A Vision for the Aging Church – Review

The differences between the oldest generations and the up-and-comers today are astronomical. More so than any time in history. The young adults who are leading the way in society today are nothing like their grandparents.

At least two factors have helped distance the generations: the rapid growth in technology caused generations to be shorter and the industrial revolution has extended the life-span of older Americans. As a result, there are more generations living together now than any time since the days of Noah and older generations will live longer than any generation since the days of Methuselah.

These factors are having a major affect on the church today and will continue to be amplified as technology continues to reinvent itself and the quality of life continues to improve. The ramifications are beyond anyone’s imagination because no one has every lived through these circumstance.

A new book, A Vision for the Aging Church by James M Houston and Michael Parker is attempting to address this problem and offer solutions to how the church can minister to seniors and be blessed by them as well.

This book had several profound points that honestly made me rethink how I view older Christians. Not that I didn’t have a respect for my elders, but I was ready to move on without them. As someone who has worked with and looks forward to church planting, I have often wondered how to balance a church with an appropriate representation from every generation. The experiences I’ve had are that churches tend to flock to their comfort levels and that means dividing by generational influence (I once spoke in a church that didn’t have anyone under the age of 40 in it). I had just about given up on trying to find the balance of a cross-generational church. But while you might be able to pull off a church that isn’t multi-ethnic, it is essential that a church be multi-generational.

A church without generations is missing one of the most vital commissions of the church: making disciples.

“Older men are to be sober-minded, dignified, self-controlled, sound in faith, in love, and in steadfastness. Older women likewise are to be reverent in behavior, not slanderers or slaves to much wine. They are to teach what is good, and so train the young women to love their husbands and children, to be self-controlled, pure, working at home, kind, and submissive to their own husbands, that the word of God may not be reviled. Likewise, urge the younger men to be self-controlled. Show yourself in all respects to be a model of good works, and in your teaching show integrity, dignity, and sound speech that cannot be condemned, so that an opponent may be put to shame, having nothing evil to say about us.” Titus 2:1-8 esv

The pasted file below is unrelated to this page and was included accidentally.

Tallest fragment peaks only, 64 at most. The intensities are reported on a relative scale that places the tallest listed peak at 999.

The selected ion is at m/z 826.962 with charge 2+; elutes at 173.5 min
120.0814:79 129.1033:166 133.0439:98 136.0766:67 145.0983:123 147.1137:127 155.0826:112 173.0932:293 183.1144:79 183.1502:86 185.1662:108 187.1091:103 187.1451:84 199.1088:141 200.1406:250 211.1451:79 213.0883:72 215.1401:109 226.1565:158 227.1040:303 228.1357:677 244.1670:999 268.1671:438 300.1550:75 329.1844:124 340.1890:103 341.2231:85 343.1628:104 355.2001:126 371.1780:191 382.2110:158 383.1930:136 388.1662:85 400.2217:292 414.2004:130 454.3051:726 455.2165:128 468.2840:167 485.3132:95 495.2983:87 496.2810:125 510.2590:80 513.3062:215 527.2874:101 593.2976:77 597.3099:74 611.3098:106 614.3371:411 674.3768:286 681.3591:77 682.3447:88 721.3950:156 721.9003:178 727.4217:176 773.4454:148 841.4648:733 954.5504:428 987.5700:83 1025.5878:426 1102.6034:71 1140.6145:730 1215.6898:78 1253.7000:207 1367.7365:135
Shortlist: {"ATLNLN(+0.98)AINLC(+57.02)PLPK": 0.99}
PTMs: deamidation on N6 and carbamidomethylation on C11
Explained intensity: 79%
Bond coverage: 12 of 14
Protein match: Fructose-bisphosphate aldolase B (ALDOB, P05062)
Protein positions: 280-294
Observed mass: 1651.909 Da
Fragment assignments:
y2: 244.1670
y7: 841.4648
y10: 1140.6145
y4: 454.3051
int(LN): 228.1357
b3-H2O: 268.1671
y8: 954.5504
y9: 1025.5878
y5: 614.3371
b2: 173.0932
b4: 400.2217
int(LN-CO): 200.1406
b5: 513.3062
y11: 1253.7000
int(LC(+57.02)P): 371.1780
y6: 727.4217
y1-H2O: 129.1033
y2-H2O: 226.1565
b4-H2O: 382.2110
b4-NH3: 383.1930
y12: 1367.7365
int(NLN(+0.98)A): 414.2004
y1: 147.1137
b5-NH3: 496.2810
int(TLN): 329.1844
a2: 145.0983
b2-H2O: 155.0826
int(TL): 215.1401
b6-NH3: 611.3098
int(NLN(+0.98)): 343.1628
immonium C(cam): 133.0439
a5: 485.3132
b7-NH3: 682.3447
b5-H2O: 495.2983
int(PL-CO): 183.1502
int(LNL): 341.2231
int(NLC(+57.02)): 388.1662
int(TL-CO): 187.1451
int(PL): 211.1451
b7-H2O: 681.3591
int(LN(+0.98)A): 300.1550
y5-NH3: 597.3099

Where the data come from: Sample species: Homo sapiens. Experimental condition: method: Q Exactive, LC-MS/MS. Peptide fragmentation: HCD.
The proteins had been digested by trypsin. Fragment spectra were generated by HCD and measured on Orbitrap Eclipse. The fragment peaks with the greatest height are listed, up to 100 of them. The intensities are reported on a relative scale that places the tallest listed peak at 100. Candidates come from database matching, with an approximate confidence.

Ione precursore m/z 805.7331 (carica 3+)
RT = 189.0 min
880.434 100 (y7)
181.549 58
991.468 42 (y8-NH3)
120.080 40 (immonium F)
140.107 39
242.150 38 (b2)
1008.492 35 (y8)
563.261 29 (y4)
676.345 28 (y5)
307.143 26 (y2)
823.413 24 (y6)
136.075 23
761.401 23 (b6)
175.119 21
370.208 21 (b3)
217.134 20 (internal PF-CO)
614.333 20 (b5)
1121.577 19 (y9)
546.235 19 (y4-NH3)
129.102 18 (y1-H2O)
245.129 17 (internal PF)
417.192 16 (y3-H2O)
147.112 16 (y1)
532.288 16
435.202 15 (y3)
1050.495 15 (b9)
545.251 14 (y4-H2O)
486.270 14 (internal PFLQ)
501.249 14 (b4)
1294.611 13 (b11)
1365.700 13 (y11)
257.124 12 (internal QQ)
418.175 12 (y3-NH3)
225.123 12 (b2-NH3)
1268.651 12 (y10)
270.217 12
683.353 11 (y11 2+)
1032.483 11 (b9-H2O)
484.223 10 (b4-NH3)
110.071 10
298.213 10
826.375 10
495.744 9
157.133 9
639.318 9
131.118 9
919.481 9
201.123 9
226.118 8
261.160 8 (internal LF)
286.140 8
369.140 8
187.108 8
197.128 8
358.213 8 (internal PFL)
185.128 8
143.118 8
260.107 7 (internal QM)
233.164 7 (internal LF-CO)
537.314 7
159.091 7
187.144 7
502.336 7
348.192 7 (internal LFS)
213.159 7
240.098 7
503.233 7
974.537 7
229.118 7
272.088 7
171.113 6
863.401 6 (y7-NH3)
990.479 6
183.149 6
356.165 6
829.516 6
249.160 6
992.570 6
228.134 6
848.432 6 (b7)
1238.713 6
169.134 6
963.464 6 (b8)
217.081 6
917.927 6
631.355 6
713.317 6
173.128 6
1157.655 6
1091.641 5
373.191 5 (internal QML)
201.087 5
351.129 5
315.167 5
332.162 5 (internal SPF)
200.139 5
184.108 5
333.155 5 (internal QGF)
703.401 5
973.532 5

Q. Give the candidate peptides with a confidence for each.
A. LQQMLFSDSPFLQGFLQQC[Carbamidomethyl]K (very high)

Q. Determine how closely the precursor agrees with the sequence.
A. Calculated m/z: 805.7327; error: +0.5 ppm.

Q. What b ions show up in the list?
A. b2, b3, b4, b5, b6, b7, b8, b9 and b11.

Houston and Parker offer compelling arguments on why we need this important generation and suggest that it says a lot about our culture when we neglect them. It is important that the church be counter-cultural and show the love of Christ by being patient and considerate of those who have gone before us.

If you are a young aspiring leader, you need to read this book. If you are dealing with how to take care of your aging parents, you need to read this book. If you are an older member of a church and you are trying to figure out your place in ministry, you need to read this book.


I’m hoping to make this book available for those willing to make donations to Songtime.
I will keep you updated.

This entry was posted in Religion and tagged , . Bookmark the permalink.

2 Responses to A Vision for the Aging Church – Review

  1. Brent Sears says:

    Good post. One thing that hit me – the older generation also grew up during a time when industrialization was the driving force to the economy. This has huge ramifications in the way they think.

Leave a Reply

Fill in your details below or click an icon to log in:

WordPress.com Logo

You are commenting using your WordPress.com account. Log Out /  Change )

Google photo

You are commenting using your Google account. Log Out /  Change )

Twitter picture

You are commenting using your Twitter account. Log Out /  Change )

Facebook photo

You are commenting using your Facebook account. Log Out /  Change )

Connecting to %s